The Ugly Monster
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The Ugly Monster

Playing Every Game in the Bundle for Racial Justice and Equality

‘Labyrinth of Wild Abyss’ and ‘[SIBERIA]’

Adventures in insanity

I have no idea what I’m looking at, and I don’t want to know.

Labyrinth of Wild Abyss is a horror maze crafted by CannibalInteractive, a solo indie dev known for strangely unique titles, like a previous entry where we recruited 99 allies to kill a dark lord. This time is not so jovial. Instead, players are trying to escape a 50 floor labyrinth that seems to stretch forever, with no true indicators of where one is or what is going on.

Labyrinth of Wild Abyss has players exploring a retro-stylized maze in first person with the goal of reaching the next floor. The farther the player gets, the more dangerous and confusing the labyrinth gets, with enemies beginning to appear and the lines between what is a ‘wall’ blurring. Every turn could lead to another dead end, or perhaps to a region that looks identical to the one just left. Turning around might be the best option, but it could also make it more difficult to remember the exact location you just visited. Perhaps hugging the left wall is the correct approach, until the wall stops looking like a wall or it loops back around to the exact place that we just were. Or were we just here? Nobody knows.

This is the beauty in the horror of the labyrinth. It is designed to be an unsettling adventure in to a place that cannot be controlled. The fear comes not from something jumping out or giving a sound queue, but from the feeling of getting so lost that there is no hope in escape, and that even if there was it would just lead to another floor of the labyrinth. The only way to win is to somehow find each exit in every floor, or to give up and never return.

In case it was not completely obvious, I gave up; and I’m not alone in this. From what I’ve read, many do not finish Labyrinth of Wild Abyss, but this is by design. It relishes in a player’s natural drive to complete a game to slowly unwind them until all hope is lost. For those that have completed it, the average time is about 8 hours to do so, which is a terrifying thought. To be stuck in a mad house for that long would not be sane, but again that may be the point.

If you are in the mood to dive in to insanity to discover what lies at the bottom of the labyrinth, then I bid you good luck for there is no Ariadne to gift you yarn to get out. There’s not even an entrance to return to.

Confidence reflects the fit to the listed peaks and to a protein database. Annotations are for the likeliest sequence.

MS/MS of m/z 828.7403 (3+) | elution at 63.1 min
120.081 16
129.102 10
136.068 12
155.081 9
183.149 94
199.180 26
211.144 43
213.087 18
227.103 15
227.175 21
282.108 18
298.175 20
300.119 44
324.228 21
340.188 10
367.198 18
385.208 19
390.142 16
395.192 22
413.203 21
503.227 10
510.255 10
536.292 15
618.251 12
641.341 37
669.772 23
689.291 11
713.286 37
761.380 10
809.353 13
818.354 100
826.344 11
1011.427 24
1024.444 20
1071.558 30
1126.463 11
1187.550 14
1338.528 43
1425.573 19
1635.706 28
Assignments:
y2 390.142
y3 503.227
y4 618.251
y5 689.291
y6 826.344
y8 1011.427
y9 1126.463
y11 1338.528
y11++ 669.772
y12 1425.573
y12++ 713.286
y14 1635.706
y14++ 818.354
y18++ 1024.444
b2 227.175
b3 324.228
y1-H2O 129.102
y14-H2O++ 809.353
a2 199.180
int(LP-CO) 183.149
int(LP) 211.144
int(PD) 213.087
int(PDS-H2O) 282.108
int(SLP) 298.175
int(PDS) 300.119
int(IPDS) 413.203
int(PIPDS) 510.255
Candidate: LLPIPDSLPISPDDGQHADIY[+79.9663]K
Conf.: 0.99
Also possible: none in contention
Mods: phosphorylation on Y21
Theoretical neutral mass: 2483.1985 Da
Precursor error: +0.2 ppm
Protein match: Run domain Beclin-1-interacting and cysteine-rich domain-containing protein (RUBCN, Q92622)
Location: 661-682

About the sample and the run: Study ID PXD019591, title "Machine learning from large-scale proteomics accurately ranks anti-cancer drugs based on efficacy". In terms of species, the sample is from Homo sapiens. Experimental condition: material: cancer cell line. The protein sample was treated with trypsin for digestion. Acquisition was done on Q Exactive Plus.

Darn Berries

[SIBERIA] is a small text adventure created by MSSNG, an indie dev based out of the UK. Players are going on a lovely vacation to Siberia when their trip takes a turn for the worse and they are forced out of the plane. Luckily grabbing a parachute, they begin their descent, and hopefully things go smoothly.

Upon beginning, players will be given the story in small snippets of text, followed by prompts below on what choices they have to make to continue. Each decision will have an effect on their five main stats; Health, Food, Water, Heat, and Hygiene. If any of these stats gets too low, they will begin to effect the others in adverse ways and possibly result in losing the game. On the flip side, making decisions that assist these stats can help keep the game afloat, like eating those berries to regain food (well, the picture above sort of spoils that one).

This is the meat and potatoes of the game, as players will be focusing all of their energy on trying to make the best possible decision in each scenario. Since they are in the middle of Siberia, the majority of the gameplay revolves around wilderness survival and discovery of resources. What keeps the game fresh and fun is the little graphics that accompany the text, both of which are done in a cheeky yet informative way. The writing is really well done. It keeps information brief while making sure to throw in a joke or two for good measure. It knows how silly the scenario is, yet wants players to enjoy their time regardless of how poorly their attempt at survival is.

It is extremely brief, only taking 15 minutes to complete in a success or failure, but it is paced perfectly to ensure that players don’t feel as if they have been cheated more of a story. It is meant to be short, and enjoys the time that it exists. If you wish to enjoy an emergency trip to Siberia, then this might be a better way than trying to go physically.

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